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  32. ^ Raum, John O. The History of New Jersey: From Its Earliest Settlement to the Present Time, Volume 1, p. 275, J. E. Potter and company, 1877. Accessed October 2, 2013. "Hamilton township contained in 1850, 2,807 inhabitants; in 1860, 3,773; and in 1870, 5,417. The Soldier's Children's Home is located in this township It also contains the thriving borough of Chambersburg."
  33. ^ Debow, James Dunwoody Brownson. The Seventh Census of the United States: 1850, p. 139. R. Armstrong, 1853. Accessed October 2, 2013.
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  43. ^ 2013 New Jersey Legislative District Data Book, Rutgers University Edward J. Bloustein School of Planning and Public Policy, March 2012, p. 70.
  44. ^ Hamilton Township Council, Hamilton Township. Accessed May 16, 2013.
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  46. ^ Duffy, Erin. "Hamilton Mayor John Bencivengo is charged with extorting bribe over school insurance contract", The Times (Trenton), April 27, 2012. Accessed April 28, 2012. "Hamilton Mayor John Bencivengo appeared in federal court yesterday on charges he traded his public influence as mayor for $12,400 in bribes from a school health insurance broker he promised to help in securing a no-bid contract."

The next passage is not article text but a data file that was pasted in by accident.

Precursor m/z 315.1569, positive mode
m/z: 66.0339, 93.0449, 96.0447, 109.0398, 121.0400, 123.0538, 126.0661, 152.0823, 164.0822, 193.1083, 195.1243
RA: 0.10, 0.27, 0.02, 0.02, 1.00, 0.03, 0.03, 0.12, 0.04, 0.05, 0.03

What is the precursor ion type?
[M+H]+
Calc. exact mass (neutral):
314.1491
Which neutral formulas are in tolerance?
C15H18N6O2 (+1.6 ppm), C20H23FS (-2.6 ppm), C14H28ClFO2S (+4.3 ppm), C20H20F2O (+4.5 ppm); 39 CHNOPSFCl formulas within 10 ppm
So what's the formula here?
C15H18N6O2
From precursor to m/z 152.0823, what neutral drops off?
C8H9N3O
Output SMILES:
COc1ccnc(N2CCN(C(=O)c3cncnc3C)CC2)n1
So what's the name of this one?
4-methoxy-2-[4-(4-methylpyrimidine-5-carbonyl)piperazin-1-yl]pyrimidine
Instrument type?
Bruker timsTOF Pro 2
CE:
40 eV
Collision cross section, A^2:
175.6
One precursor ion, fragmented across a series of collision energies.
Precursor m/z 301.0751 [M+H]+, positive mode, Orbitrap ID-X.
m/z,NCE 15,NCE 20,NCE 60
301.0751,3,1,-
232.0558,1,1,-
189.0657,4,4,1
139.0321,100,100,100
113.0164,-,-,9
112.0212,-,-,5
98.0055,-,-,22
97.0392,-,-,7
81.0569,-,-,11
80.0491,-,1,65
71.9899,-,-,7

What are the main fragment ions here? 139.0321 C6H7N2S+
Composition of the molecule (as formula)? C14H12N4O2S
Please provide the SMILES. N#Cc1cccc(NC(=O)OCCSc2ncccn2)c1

47. ^ Davis, Mike. "Hamilton Mayor John Bencivengo is indicted by grand jury ", The Times (Trenton),
  48. ^ Duffy, Erin. "Hamilton official admits role as intermediary for bribes solicited by Mayor John Bencivengo", The Times (Trenton), June 29, 2012. Accessed November 19, 2012. "A Hamilton administrator who resigned abruptly earlier this week admitted today in federal court that he was the intermediary who funneled bribes to Mayor John Bencivengo."
  49. ^ Davis, Mike. "Hamilton Mayor John Bencivengo resigns after being found guilty of taking $12,400 in bribes", The Times (Trenton), November 20, 2012. Accessed November 21, 2012. "Hamilton Mayor John Bencivengo will resign from his $108,000-a-year job tomorrow, 24 hours after he was convicted of taking bribes from a health insurance broker to help influence a school board contract."
  50. ^ Davis, Mike. "Former Hamilton Mayor John Bencivengo appeals conviction on corruption charges", The Times (Trenton), September 24, 2013. Accessed November 7, 2013. "Bencivengo is serving a 38-month prison term at a federal prison in Lewisburg, Pa., after he accepted bribes from Marliese Ljuba, a close friend who had been working as the Hamilton school district’s contracted insurance broker."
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  55. ^ Cory A. Booker, United States Senate. Accessed November 5, 2013.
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  57. ^ Biography of Bob Menendez, United States Senate. Accessed November 5, 2013. "He currently lives in North Bergen and has two children, Alicia and Robert."